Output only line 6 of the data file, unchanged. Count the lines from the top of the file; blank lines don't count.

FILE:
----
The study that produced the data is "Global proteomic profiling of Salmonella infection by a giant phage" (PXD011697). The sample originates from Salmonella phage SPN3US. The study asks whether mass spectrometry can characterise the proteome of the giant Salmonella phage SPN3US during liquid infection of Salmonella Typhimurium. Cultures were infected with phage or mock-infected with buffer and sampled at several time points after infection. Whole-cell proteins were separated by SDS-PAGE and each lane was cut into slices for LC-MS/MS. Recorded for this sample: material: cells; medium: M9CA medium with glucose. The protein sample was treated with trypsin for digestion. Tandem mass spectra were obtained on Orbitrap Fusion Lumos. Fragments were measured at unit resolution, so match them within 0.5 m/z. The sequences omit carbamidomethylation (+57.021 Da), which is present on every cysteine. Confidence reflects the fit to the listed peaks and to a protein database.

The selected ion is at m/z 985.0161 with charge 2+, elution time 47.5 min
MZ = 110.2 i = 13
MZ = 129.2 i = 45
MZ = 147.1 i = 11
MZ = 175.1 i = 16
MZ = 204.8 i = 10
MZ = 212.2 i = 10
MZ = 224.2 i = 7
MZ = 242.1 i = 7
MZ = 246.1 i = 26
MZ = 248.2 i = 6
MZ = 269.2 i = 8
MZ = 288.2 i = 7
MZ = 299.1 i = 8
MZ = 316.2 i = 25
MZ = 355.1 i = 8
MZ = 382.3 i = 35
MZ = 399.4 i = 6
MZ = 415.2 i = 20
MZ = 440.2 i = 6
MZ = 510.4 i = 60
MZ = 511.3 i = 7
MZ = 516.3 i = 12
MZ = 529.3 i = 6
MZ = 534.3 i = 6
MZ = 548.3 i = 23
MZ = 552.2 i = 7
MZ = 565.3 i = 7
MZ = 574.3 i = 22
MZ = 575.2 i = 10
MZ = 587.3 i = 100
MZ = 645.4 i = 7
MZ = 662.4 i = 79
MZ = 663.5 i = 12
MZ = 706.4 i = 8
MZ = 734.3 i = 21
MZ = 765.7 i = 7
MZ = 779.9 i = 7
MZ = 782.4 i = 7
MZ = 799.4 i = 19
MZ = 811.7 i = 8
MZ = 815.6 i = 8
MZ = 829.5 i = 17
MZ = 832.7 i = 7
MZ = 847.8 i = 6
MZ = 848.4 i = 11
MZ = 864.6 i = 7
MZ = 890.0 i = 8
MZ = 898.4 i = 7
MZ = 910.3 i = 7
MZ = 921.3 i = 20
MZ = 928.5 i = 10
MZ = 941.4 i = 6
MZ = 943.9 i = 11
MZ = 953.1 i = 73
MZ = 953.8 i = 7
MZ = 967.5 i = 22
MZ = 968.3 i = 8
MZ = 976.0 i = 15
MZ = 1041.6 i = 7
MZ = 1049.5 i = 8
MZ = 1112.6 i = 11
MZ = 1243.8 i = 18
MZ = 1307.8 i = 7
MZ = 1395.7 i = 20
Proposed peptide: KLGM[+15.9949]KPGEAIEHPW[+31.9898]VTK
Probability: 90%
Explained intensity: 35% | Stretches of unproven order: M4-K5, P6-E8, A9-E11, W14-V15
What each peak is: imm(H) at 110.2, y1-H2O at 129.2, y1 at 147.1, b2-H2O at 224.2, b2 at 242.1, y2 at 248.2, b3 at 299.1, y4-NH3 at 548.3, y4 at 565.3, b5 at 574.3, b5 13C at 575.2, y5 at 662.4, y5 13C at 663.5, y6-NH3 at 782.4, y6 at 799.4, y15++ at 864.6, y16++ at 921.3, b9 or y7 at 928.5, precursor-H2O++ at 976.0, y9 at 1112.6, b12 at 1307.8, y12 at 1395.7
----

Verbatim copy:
MZ = 175.1 i = 16